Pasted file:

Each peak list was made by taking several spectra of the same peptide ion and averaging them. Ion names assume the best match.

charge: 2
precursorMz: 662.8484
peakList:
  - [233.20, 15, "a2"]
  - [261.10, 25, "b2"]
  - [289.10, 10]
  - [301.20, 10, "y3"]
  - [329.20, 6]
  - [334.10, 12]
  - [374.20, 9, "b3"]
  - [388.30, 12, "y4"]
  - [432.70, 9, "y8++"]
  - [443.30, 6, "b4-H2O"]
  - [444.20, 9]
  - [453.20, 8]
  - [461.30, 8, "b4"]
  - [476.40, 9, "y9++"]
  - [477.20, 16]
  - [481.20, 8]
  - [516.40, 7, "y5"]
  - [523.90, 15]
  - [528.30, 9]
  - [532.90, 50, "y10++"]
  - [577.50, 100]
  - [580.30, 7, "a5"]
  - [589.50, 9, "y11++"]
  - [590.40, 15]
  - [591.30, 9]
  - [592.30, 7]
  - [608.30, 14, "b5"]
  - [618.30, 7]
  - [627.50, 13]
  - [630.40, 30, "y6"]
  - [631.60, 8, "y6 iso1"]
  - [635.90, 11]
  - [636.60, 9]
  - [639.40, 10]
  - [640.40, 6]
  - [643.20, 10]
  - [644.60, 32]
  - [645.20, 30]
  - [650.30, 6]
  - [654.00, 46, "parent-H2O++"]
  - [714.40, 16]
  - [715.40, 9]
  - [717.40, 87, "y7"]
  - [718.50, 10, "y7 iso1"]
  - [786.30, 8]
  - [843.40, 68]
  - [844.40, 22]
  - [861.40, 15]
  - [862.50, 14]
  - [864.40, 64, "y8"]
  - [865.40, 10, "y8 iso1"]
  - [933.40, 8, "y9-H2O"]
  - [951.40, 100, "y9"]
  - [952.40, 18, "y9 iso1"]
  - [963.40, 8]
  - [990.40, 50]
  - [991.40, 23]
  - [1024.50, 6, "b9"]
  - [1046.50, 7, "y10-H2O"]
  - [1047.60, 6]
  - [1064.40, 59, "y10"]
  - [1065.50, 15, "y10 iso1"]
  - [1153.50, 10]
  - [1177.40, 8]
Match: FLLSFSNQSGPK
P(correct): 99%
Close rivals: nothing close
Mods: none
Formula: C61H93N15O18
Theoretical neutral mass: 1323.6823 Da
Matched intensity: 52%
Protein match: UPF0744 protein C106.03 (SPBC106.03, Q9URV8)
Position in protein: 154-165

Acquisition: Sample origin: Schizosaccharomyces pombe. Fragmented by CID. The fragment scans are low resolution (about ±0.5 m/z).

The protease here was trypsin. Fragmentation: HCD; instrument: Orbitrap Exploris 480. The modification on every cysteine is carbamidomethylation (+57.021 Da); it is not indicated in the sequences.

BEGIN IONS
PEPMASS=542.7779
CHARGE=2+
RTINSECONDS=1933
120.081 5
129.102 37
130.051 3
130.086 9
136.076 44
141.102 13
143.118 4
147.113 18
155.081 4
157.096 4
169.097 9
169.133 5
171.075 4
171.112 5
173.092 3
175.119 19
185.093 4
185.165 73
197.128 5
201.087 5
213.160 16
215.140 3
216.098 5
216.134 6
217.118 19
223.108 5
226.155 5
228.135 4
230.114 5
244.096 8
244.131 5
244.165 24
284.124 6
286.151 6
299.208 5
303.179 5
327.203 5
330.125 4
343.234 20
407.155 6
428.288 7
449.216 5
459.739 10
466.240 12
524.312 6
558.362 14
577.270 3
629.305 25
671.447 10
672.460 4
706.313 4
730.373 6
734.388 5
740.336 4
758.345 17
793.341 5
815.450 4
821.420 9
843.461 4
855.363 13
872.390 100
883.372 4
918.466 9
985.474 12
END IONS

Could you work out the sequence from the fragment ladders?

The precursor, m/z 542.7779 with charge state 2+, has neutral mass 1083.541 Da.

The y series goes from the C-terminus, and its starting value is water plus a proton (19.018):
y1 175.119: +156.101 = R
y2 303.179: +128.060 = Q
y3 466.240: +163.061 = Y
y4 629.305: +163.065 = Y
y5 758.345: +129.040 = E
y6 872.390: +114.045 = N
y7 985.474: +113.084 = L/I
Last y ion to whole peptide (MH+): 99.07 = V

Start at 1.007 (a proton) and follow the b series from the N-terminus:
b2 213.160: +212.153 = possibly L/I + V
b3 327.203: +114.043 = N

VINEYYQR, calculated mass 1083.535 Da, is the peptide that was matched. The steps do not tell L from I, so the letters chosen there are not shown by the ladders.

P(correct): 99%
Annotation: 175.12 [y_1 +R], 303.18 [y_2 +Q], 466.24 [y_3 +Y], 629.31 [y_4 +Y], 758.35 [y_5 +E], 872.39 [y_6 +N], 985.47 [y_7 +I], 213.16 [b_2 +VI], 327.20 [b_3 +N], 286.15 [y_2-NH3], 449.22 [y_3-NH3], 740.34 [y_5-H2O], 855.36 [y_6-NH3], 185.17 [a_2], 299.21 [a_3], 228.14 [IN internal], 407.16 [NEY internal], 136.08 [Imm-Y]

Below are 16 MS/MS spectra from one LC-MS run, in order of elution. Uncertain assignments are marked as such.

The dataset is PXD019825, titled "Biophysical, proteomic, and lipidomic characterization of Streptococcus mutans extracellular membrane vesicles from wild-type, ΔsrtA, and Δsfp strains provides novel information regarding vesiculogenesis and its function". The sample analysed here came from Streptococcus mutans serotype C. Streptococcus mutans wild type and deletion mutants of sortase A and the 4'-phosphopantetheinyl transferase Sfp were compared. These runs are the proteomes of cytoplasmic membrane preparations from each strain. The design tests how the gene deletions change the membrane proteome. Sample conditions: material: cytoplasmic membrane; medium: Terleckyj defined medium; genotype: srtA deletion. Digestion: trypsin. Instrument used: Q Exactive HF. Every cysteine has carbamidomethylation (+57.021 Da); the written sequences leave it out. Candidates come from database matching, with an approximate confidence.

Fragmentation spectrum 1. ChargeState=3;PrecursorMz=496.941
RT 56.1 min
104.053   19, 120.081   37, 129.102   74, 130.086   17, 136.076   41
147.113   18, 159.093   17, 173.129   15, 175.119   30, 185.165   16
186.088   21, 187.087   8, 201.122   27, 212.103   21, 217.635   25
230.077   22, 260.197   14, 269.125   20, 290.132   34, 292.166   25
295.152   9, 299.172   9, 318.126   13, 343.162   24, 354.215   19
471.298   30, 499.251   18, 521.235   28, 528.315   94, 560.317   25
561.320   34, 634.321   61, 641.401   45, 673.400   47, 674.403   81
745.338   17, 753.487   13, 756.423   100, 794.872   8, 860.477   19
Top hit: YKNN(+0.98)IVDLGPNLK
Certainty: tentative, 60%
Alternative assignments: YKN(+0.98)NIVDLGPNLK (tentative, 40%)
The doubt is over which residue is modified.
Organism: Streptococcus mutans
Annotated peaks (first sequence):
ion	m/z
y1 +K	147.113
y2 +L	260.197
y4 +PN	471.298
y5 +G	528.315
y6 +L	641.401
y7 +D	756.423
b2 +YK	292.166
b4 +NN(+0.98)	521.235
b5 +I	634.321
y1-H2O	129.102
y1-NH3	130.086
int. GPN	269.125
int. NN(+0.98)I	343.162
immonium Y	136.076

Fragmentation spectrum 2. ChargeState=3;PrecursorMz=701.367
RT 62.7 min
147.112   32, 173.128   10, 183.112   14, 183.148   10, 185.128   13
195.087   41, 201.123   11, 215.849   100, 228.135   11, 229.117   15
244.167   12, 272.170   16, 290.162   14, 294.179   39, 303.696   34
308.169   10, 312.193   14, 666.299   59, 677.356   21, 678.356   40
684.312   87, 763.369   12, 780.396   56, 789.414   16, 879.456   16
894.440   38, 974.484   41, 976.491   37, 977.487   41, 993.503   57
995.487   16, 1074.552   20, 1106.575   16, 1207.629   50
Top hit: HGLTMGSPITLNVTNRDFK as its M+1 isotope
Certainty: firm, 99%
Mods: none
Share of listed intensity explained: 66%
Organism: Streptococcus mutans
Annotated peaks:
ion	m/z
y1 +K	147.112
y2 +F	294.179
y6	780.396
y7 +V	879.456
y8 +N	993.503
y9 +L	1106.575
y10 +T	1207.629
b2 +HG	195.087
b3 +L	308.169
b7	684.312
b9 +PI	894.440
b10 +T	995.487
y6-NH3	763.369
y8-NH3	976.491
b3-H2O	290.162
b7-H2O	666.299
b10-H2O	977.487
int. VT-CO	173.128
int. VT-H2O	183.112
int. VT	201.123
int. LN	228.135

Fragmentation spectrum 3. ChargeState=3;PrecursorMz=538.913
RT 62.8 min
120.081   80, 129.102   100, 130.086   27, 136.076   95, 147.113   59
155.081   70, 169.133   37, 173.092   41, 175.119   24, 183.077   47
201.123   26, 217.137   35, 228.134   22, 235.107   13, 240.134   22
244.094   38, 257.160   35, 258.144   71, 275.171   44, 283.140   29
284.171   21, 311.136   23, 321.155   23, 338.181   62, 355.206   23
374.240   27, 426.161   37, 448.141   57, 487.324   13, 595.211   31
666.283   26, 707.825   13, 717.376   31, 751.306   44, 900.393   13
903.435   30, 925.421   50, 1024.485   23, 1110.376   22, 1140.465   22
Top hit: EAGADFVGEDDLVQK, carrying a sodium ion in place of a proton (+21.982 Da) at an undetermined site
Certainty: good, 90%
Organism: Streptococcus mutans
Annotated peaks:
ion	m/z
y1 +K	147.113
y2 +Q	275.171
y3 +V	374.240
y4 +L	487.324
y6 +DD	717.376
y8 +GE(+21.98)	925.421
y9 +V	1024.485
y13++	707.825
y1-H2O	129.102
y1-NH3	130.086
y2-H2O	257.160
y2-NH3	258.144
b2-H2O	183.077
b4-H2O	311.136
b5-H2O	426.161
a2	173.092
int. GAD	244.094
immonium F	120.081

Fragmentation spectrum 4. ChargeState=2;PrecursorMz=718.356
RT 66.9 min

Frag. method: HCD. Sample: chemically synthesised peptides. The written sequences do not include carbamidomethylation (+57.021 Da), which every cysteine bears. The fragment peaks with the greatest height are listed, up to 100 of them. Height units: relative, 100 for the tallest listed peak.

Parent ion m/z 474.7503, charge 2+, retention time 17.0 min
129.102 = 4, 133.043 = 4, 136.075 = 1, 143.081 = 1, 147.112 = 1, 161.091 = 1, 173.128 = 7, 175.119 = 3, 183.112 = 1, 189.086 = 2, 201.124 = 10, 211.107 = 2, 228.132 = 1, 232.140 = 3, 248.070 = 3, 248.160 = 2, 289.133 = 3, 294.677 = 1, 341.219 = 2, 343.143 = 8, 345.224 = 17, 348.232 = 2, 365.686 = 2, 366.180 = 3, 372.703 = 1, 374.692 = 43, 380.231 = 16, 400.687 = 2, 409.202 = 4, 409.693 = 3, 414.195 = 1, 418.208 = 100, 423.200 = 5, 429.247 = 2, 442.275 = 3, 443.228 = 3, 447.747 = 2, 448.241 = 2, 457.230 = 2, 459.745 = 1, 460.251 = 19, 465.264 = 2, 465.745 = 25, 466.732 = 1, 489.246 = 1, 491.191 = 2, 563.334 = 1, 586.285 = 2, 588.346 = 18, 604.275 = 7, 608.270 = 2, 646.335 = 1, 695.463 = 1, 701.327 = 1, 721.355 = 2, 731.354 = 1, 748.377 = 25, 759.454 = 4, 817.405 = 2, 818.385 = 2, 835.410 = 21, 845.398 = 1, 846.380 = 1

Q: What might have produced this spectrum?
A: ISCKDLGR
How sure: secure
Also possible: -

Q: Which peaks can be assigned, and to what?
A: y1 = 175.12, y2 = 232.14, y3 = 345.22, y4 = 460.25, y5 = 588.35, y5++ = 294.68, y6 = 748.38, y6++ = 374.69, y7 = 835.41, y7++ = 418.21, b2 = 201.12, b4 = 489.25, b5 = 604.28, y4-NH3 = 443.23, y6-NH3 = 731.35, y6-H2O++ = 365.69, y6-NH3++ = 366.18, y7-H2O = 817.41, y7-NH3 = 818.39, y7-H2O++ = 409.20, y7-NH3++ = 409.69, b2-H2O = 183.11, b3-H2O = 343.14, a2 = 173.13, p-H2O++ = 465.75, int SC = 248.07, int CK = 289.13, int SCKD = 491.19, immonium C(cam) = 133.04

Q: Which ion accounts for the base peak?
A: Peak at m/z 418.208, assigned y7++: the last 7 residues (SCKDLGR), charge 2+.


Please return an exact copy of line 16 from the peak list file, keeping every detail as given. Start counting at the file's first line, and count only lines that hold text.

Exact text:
  - [453.20, 8]